Series: Hagenheim, Book 11
Genres: Romance, Historical Fiction, Young Adult, Retelling, Christian Fiction, Fantasy, Fairy Tale Retelling
Publication date: July 7, 2021
Adela, the daughter of the Duke of Hagenheim, is rarely allowed outside of the castle walls. But longing for freedom, she sneaks out to the marked disguised as a peasant where she meets a handsom woodcarver named Frederick.
Frederick, a poor farmer, is the sole provider for his family and often his mother’s defender from his father’s drunken rages. He dreams of making a living carving wood and is thrilled when the Bishop of Hagenheim commissions him to carve new doors for the cathedral. As he works on the project, he and Adela meet almost daily and it doesn’t take them long to fall in love. Yet her true identity remains hidden from him.
When disaster separates the two, Adela and Frederick find themselves caught in the midst of a deception far more dangerous than innocent disguises.
“I am spoiled, I suppose.”
“I am used to having everything I need and almost everything I want.”
“You aren’t spoiled. You are loved and blessed. And love is much more important than wealth. If you have to live without wealth, you might have some difficulties, but living without love… that would be tragic indeed.”Chapter 5
As this is a reverse Cinderella retelling, I didn’t think that I’d need to have read the rest of the series before diving into this story. I’d originally hoped to read this story in January as another read for the Buzzword Readathon/Reading Challenge, but the copy from my local library wasn’t available until mid to late March. So, I waited until the book was available and enjoyed the read.
While this was a decent story, I wouldn’t really call it a “Cinderella retelling” per say – or even a reverse retelling. While there was a very brief ball scene, the main Cinderella storyline doesn’t really happen in this story. While there’s nothing to say that a retelling has to stay true to the original – in fact, one of my favourite retellings ever is a twisted story that only follows the original bones of the source material – I still prefer the story to clearly pull from the source material.
It felt more like a traditional Historical YA read than a fairy tale retelling to me, but that’s a personal perspective. Historical fiction isn’t my favourite genre – unless it’s got a fantastical twist or is further broken down into the Steampunk subgenre – which also impacted my enjoyment of the story. Don’t get me wrong, I completely understand why some people would enjoy the historical aspect of this story. I’m just not the intended audience for this story (no matter how much I thought I was going into this read).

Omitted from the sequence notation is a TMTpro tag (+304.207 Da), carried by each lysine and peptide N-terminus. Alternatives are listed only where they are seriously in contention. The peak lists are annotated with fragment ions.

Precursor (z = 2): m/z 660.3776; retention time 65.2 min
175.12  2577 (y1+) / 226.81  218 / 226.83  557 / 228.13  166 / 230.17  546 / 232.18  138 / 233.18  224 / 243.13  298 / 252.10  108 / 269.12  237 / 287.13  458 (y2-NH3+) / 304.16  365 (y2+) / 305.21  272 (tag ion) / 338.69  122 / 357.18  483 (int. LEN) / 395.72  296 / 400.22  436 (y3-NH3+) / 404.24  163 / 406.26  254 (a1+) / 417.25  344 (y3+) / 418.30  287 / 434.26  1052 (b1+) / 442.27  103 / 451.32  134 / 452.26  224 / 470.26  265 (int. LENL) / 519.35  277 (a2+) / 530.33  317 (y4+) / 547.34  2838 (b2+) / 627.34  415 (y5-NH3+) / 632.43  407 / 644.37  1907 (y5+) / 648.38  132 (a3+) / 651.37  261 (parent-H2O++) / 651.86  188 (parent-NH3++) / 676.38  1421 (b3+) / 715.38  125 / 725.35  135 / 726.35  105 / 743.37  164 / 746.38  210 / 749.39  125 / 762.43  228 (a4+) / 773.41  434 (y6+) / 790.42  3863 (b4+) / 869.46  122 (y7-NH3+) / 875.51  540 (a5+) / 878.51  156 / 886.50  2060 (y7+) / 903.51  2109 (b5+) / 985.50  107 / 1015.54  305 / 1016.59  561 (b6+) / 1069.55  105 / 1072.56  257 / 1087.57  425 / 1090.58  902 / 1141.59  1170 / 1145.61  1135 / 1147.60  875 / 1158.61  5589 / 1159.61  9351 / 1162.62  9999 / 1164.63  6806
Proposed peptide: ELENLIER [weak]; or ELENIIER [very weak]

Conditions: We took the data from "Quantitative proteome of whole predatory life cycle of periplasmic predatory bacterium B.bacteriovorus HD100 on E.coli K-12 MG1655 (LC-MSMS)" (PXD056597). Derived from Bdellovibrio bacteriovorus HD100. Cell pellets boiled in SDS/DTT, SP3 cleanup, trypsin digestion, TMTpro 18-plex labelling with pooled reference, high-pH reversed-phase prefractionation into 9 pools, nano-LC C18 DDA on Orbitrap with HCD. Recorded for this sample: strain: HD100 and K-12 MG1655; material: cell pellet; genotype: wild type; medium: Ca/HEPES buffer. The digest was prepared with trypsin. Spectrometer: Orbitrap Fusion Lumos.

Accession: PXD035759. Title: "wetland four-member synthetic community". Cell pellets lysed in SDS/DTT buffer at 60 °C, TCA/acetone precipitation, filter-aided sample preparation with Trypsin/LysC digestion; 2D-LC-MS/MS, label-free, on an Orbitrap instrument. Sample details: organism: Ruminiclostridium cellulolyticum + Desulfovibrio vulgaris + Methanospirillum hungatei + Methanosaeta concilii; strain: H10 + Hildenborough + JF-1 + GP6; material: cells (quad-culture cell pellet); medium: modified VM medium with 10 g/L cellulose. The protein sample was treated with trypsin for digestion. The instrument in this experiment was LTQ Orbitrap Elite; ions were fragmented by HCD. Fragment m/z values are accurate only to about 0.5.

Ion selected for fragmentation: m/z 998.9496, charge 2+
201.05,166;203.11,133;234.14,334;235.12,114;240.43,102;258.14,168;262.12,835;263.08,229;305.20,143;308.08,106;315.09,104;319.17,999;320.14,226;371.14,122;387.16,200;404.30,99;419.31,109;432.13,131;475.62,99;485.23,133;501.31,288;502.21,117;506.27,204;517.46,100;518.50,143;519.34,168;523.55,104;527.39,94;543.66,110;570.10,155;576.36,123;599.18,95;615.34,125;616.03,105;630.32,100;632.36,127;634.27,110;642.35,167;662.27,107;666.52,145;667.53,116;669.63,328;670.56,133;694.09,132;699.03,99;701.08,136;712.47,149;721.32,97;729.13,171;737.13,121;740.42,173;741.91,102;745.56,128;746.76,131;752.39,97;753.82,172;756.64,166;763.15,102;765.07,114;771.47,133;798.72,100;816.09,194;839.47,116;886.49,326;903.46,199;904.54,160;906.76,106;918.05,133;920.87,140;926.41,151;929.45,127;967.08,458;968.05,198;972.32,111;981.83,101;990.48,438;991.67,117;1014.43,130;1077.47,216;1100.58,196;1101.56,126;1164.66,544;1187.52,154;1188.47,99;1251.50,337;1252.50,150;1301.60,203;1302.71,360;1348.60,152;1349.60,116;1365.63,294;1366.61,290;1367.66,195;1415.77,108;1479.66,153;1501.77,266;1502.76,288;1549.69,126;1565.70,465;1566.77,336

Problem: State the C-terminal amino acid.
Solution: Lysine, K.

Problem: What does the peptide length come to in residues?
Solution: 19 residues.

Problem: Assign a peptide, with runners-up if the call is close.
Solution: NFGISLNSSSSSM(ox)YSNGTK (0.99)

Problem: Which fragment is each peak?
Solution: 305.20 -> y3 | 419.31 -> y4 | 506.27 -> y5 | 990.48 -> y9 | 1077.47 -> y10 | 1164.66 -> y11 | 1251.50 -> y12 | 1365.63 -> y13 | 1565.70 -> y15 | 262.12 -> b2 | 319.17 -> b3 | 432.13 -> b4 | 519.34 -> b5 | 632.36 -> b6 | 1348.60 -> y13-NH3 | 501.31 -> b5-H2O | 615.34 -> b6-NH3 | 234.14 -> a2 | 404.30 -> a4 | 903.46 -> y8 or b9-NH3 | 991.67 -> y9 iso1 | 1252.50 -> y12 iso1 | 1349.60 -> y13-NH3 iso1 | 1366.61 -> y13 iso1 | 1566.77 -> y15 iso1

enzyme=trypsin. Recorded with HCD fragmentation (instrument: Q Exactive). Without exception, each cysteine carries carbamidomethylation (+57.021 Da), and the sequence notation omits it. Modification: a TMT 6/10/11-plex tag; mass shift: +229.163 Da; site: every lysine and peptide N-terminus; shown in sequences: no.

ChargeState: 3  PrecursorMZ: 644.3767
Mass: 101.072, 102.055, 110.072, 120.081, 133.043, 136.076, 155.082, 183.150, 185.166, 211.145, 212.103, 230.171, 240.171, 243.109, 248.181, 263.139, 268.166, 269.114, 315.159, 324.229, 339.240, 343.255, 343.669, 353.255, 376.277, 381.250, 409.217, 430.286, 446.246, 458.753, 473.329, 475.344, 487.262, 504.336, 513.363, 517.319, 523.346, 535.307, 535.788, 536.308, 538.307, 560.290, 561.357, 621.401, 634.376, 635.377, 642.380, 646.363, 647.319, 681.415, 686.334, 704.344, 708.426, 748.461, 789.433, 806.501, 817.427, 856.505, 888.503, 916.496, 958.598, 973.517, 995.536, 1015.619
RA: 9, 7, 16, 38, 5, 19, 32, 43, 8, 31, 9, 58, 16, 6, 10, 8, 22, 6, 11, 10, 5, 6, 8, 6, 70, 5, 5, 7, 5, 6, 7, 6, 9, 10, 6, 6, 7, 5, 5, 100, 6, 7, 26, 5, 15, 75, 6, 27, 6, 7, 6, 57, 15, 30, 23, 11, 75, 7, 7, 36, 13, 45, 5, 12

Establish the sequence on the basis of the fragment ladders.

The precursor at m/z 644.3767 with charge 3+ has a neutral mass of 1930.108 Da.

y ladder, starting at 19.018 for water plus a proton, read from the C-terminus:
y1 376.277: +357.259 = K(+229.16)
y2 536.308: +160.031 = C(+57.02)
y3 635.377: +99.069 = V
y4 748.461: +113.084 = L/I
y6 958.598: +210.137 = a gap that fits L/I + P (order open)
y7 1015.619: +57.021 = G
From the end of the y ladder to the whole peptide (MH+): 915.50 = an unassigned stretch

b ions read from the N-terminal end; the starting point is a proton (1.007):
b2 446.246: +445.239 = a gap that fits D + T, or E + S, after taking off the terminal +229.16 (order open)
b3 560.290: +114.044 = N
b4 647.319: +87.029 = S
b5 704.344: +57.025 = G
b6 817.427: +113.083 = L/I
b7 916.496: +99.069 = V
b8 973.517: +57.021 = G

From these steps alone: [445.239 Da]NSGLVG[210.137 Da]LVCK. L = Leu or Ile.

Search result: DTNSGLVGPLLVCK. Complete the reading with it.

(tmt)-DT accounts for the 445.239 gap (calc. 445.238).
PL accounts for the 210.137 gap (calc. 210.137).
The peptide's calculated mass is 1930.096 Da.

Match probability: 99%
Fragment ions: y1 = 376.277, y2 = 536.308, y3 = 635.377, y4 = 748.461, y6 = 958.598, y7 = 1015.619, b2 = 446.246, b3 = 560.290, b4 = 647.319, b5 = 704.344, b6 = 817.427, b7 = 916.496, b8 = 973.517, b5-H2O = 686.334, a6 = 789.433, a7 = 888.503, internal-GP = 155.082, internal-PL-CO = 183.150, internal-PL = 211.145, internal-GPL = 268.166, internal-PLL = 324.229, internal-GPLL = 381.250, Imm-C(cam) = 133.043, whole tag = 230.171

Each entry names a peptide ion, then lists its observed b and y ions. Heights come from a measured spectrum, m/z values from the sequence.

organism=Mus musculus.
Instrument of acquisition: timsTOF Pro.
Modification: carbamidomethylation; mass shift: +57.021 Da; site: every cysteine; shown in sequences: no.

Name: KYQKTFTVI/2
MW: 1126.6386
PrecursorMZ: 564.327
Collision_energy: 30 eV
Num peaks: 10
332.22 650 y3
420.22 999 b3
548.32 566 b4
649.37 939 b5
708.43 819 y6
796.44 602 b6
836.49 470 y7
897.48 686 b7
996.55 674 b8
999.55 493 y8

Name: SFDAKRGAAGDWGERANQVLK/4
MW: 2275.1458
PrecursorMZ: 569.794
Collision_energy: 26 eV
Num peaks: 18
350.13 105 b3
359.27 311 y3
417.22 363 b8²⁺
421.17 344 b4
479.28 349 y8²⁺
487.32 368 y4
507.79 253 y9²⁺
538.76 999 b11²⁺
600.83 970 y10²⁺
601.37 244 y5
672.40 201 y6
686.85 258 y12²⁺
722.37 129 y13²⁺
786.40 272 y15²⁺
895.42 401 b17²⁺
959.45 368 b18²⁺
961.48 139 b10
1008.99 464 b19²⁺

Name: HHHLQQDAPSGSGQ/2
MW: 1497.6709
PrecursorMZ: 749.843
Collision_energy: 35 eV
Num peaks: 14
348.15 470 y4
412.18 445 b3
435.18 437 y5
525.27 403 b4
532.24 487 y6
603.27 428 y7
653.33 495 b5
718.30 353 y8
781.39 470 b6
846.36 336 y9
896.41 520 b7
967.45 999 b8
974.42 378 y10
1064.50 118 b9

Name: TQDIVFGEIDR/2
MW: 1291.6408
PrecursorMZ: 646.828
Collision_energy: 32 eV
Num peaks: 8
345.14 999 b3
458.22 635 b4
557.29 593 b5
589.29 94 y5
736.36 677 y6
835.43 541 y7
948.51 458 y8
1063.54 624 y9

It was a cute story if you’re not trying to force it into the confines of a retelling, but I found the side storylines and characters more compelling than the main plot of this story. While I don’t regret reading this story, I don’t know if I’ll bother reading anything else from this series.
That isn’t to say I won’t read more of Dickerson’s works, I will. I enjoyed the writing style of this story immensely. It’s just the specific series that I don’t think is my speed.
This might be me showing my ignorance in regards to European history, but I have a few questions in regards to some of the things that happened in this story. First of all, when Frederick mentions that the priest is going to come talk to him at noon about the church door carving job he also mentions that the market is already clearing out. How early do/did people leave the market on market day? Nowadays farmers markets that I’ve been to in Southern Ontario run all day and are pretty consistently busy. Is that not the norm?
Okay, maybe I just had the one question. But it’s plagued my mind on and off since I started this story…. Any insight would be much appreciated.
On a completely different, non-question based, note, I just have to say how much of an ass Lord Conrat is. Rat is right – and he’s a bit of a con artists, too. To be the reason that Frederick’s mom doesn’t have her own happiness and Frederick himself grew up to think that his father was an abusive alcoholic. To do anything in his power to continue the Duke’s line – even if that means lying to and keeping things from the Duke himself. To be so downright pitiful as to deny doing anything wrong even though he’d threatened multiple peoples’ lives and even faked at least one death (that we know of).
He might argue that what he did he did in the name of loyalty, but that’s a twisted sense of the word if I’ve ever seen one. He wasn’t doing what he did to be loyal. No, he did it to further his own agenda and keep protecting his own ass from the lies and deceit that he’d been spreading for decades. He truly is a character that’s been created for the sole purpose of hating.